No Immigration Deal in Historic Meeting First between Cuba, US

Cuba continues to demand changes to U.S. immigration policy that the island says encourages illegal and perilous emigration.

Cuba and the United States met Wednesday in Havana for the first of high-level meetings organized with the aim of restoring diplomatic relations between the two countries.

The meeting, which described as constructive, dealt mostly with issues related to migration, with Cuba demanding changes to the so-called wet-foot / dry-foot policy and the repeal of the Cuban Adjustment Act.

“These continue to be the primary stimulus for illegal emigration, the trafficking of emigrants and irregular entries of Cuban citizens to the United States via third countries,” said Josefina Vidal, director-general for the United States at the Cuba’s Ministry of Foreign Relations.

The Cuban Adjustment Act, passed by the U.S. Congress in the wake of the Cuban Revolution, grants permanent residency an any Cuban national who resides in the U.S. for a year. Meanwhile, the wet-foot / dry-foot policy dictates that any Cuban who sets foot on U.S. soil will be granted residency, whereas those caught offshore are returned to Cuba.

Despite Havana’s objections, the Americans vowed to continue granting Cuban immigrants special status that allows nearly every Cuban reaching U.S. soil to remain in the country, while nationals of other countries are deported if they arrive under similar circumstances.

Gustavo Machin, an official with the Cuban Ministry of Foreign Relations, said that the two countries “agreed to disagree” but that the meeting was productive and both parties spoke openly and with a constructive outlook.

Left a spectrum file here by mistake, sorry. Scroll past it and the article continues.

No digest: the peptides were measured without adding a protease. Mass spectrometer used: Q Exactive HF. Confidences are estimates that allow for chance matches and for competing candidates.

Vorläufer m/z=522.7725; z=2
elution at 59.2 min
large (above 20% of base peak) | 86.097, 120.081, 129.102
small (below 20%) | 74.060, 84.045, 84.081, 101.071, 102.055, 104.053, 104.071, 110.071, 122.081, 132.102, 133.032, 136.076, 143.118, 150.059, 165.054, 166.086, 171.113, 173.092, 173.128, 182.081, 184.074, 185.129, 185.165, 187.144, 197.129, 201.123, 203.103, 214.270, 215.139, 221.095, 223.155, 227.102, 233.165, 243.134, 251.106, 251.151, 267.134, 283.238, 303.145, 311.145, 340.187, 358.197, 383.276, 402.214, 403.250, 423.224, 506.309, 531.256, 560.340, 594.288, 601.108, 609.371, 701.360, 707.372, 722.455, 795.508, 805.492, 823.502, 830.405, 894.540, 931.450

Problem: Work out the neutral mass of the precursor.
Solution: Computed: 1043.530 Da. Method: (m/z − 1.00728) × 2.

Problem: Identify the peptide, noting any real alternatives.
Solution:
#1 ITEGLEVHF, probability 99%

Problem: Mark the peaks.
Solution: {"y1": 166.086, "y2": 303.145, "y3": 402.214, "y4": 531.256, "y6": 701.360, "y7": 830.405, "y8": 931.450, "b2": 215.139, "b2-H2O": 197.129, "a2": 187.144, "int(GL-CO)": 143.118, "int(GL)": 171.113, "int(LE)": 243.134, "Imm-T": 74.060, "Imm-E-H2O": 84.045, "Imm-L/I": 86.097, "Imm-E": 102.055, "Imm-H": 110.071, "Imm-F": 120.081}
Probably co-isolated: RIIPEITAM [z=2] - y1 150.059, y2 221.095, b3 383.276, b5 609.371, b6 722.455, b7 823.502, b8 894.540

Meanwhile, U.S. President Obama defended the rapprochement with Cuba in his annual State of the Union address Tuesday.

“We are ending a policy that was long past its expiration date. When what you’re doing doesn’t work for 50 years, it’s time to try something new,” Obama told Congress, shortly before calling for an end the economic blockade.

That change would require an act from the U.S. Congress – an unlikely event with the legislature currently under the control of Republicans who oppose Obama’s plan to restore ties with Cuba.

Cuba is also demanding to be removed from the list of countries designated as “state sponsors of terrorism” that denies the country access to international credit. U.S. officials stated that the change is already “in process” and could be finalized before full diplomatic relations are restored.

Wednesday’s talks were held as part of biannual meetings organized by the two countries to discuss topics related to migration. The meetings will continue on Thursday, where they will be joined by Roberta Jacobson, the top U.S. diplomat for Latin America.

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